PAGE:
About Lupus, Diagnosis, Featured

YOUR ANA: Facts and Fiction

Two Scenarios


Sarah’s heart is racing as she sits in her doctor’s office awaiting her test results.   The visible facial rash and joint pain that appeared after her baby was born have been extremely challenging to live with.  The answers to what seem like months of waiting, months of referrals, and months of being stuck like a pincushion are all dwindling down to this moment.  Could this be the confirmation she was hoping for?  At last, the doctor utters the words, “It’s positive.  Your ANA is positive.”


Miles goes back to his doctor’s office after his mysterious symptoms keep getting worse.  He knows something is wrong, but what could it be?  They have eliminated every possible cause except one.  He clings to the hope that they can finally put a name to all his suffering, all his fatigue, all the time he has had to be on the sidelines instead of playing his favorite sport.  The doctor comes in and says, “Well, we really thought it was lupus, but your ANA is negative.”

Above are two very common scenarios in the lupus community.  At Molly’s Fund, one of the top questions we get asked is, “If my ANA is negative, does that mean I don’t have lupus?”  In this blog, we want to clarify the facts and fiction of your ANA and what that means for a diagnosis and beyond.  


Fact vs. Fiction

FACT: ANA stands for your antinuclear antibodies.  Antinuclear antibodies are cells that target normal proteins by mistaking them as foreign or “dangerous.” When one has a large presence of autoantibodies or ANAs in his or her blood, it could signal that the body is attacking itself, which may lead to autoimmune diseases, including lupus, and lupus overlap diseases.  

FICTION: If your ANA is negative, it means you do not have lupus.

FACT: More than 95% of individuals with lupus will test positive at some point in the duration of his or her illness.  However, about 20% of people who have SLE will develop a negative ANA during treatment.  

FICTION: If your ANA tested positive, then it tested negative, you should stop treatment.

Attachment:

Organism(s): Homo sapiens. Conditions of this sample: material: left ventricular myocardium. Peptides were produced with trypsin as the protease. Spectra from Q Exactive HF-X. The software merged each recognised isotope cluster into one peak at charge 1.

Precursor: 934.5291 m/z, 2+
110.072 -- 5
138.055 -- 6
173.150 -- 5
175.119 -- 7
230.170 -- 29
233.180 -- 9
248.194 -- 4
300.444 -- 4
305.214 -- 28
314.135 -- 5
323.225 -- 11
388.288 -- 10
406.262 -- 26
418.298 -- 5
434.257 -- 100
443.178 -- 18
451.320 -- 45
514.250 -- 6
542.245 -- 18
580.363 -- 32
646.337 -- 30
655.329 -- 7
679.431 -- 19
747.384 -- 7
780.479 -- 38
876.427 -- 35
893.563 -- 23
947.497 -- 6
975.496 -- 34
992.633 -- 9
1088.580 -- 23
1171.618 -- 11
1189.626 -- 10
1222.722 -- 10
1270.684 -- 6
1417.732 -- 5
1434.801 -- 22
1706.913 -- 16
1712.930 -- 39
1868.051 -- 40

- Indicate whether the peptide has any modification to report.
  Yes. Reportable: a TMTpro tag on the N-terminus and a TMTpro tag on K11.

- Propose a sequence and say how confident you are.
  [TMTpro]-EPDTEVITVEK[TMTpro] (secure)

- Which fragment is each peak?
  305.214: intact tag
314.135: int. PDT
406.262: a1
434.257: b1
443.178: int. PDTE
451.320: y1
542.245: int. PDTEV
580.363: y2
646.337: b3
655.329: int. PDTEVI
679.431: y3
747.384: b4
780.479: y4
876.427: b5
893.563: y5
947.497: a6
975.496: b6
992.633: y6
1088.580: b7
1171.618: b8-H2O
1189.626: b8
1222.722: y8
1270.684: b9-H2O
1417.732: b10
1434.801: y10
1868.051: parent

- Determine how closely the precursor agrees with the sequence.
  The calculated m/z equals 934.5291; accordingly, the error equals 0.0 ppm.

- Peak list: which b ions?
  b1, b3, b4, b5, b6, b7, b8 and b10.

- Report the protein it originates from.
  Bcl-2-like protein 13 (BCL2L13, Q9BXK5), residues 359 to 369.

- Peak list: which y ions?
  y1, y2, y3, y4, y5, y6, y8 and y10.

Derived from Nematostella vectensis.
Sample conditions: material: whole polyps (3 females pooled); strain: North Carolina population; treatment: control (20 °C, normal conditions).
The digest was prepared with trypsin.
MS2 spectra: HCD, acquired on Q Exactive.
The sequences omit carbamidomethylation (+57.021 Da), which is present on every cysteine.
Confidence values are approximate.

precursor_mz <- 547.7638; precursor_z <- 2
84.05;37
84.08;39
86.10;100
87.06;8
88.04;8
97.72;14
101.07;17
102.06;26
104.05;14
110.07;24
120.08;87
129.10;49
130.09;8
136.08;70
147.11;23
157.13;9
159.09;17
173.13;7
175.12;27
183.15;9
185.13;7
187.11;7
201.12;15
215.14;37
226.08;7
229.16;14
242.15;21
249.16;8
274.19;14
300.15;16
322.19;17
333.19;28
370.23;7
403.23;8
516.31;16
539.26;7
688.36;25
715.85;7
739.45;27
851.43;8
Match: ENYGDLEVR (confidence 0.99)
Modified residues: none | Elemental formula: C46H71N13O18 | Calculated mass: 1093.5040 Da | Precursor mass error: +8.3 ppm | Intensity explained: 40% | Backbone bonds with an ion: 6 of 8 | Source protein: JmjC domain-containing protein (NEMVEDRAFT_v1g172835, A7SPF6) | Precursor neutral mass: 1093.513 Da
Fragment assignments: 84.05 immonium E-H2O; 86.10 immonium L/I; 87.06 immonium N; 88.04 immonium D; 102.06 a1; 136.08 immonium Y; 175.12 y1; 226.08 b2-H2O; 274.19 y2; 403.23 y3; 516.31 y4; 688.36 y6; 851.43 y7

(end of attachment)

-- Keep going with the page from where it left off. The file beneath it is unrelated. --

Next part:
FACT: Sadly, this happens a lot with people in the lupus community.  If your ANA was positive and then it tested negative after you started treatment, that does NOT mean you should stop therapy.  If you stop treatment, it can lead to symptoms coming back and could cause a flare.   

FICTION: Only people who are ill will have a positive ANA.

FACT:  By itself, a positive ANA test does not indicate the presence or severity of an autoimmune disease.  In fact, certain medications can cause a positive ANA result.   Ironically, most people who have a positive ANA do not have lupus.  A false positive simply means that for whatever reason the antibodies are present in a completely healthy individual.

FICTION: ANA is the only test for lupus.

FACT: True, this test is highly relied upon for detecting lupus.  However, there is not one test alone that will determine a lupus diagnosis.  Physicians take into account 11 different criteria set forth by the American College of Rheumatology when making this determination. These include:

  1. Rash on the bridge of the nose and cheeks, often called a butterfly rash
  2. Raised red patches on the skin, called a discoid rash
  3. Sensitivity to sunlight or Photosensitivity
  4. Mouth or nose ulcers
  5. Arthritis
  6. Heart or lung changes
  7. Nervous system changes
  8. Kidney changes
  9. Blood changes
  10. Antibodies in DNA
  11. ANA present in the blood

FICTION: Your doctor needs to keep testing your ANA every time you have blood work.  

FACT: Dr Thomas who wrote The Lupus Encyclopedia states “Once a person who has SLE is ANA positive, the doctor does not ever need to check the test again.” He goes on to say, “That is why it is important for patients to keep records of their initial lab results and doctor’s notes.”  

FICTION:  If your ANA is positive then you must have lupus

FACT:  A positive ANA can be due to many other diseases.  Some of these diseases include scleroderma, Sjogren’s syndrome, polymyositis/dermatomyositis, mixed connective tissue disease, autoimmune hepatitis, cancer and juvenile arthritis.  Even some viral infections can cause a healthy person to have a positive ANA.



So the long and the short of it is, if your ANA is negative, it may have been positive at some point or you are part of the 5% who have never had a positive ANA.  As always, be your own advocate.  If you feel your symptoms are not being treated, or that your doctor is dismissing your concerns, try to see another doctor.  

For more detailed information on Antinuclear Antibodies and lupus diagnosis, see our post on Diagnosing Lupus and Lupus Tests.


Sources:Sources: rheumatology.org/I-Am-A/Patient-Caregiver/Diseases-Conditions/Antinuclear-Antibodies-ANAmayoclinic.org/tests-procedures/ana-testrheumatology.org/Practice-Quality/Clinical-Support/Criteria/ACR-Endorsed-Criteria, The Lupus Encyclopedia, John Hopkins University Press, Donald E. Thomas, Jr. MD, FACP, FACR, 2014

*All images unless otherwise noted are property of and were created by Molly’s Fund Fighting Lupus. To use one of these images, please contact us at [email protected] for written permission; image credit and link-back must be given to Molly’s Fund Fighting Lupus. **All resources provided by Molly’s Fund are for informational purposes only and should be used as a guide or for supplemental information, not to replace the advice of a medical professional. The personal views do not necessarily encompass the views of the organization, but the information has been vetted as a relevant resource. We encourage you to be your strongest advocate and always contact your medical provider with any specific questions or concerns.